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Flying May Not Increase Risk of Lymphedema for Breast Cancer Survivors

By HERWriter
 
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Women who have had lymph nodes removed in connection with breast cancer surgery are often warned that flying in an airplane can cause dangerous swelling known as lymphedema. But a new study indicates those warnings may be out-of-date.

Lymph is a fluid in the body that helps fight illness. It travels throughout the body in special tubes and collects in glands or pockets known as lymph nodes. Lymph nodes can become swollen, often because they are helping fight an infection. Most lymph nodes are found in the head and neck region of the body. There are also many lymph nodes in the armpits and groin area.

When a person has breast cancer, cancer cells can separate from the tumor and migrate to the lymph nodes in the arm pit area. Because the lymph system runs throughout the body, it is possible for cancer to quickly spread through the lymph system. To help prevent the spread of cancer, lymph nodes in the arm pit are often surgically removed along with a breast cancer tumor.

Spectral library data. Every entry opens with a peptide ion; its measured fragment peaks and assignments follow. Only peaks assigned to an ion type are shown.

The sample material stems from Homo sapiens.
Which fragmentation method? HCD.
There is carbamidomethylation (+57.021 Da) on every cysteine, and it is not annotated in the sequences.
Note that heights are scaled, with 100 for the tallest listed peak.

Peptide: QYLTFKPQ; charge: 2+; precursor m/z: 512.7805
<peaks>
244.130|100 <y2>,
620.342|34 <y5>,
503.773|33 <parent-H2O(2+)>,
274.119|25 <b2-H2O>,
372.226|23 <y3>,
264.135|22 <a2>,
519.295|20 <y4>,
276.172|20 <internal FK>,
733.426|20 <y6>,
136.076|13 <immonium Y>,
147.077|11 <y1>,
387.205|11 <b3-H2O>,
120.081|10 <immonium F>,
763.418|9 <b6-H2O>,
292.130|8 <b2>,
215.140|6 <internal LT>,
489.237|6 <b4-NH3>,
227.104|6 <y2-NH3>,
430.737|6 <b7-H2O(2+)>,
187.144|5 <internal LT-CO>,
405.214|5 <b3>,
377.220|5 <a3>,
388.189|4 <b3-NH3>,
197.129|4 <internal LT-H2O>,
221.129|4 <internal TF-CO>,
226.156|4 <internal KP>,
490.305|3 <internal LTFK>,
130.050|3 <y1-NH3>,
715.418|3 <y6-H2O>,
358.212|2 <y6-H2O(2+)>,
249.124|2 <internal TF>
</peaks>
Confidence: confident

When the lymph system is damaged, including when surgery is done to remove some of the nodes or during radiation treatments for cancer, the area around the missing nodes may start to collect extra fluid. This kind of fluid build-up in the arms or legs is known as lymphedema.

Part of the standard treatment for breast cancer survivors includes warnings about the risks of lymphedema. Women are often warned that flying in an airplane can trigger lymphedema in the arm due to changes in air pressure in the airplane cabin. But a new study at the University of Alberta revealed that only 5 percent of women who fly after breast cancer treatment are at risk of developing any swelling in the arm as a result of the flight.

Researcher Margie McNeely teamed up with researchers in Australia to study 60 breast cancer survivors who were flying from Canada to Australia. Another group of 12 women in the study flew from one part of Australia to another part. Researchers took measurements in Canada before the flight began and compared the amount of fluid in each woman’s arm after the flight landed in Australia.
The study showed that 95 percent of the women had no swelling in their arms.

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We value and respect our HERWriters' experiences, but everyone is different. Many of our writers are speaking from personal experience, and what's worked for them may not work for you. Their articles are not a substitute for medical advice, although we hope you can gain knowledge from their insight.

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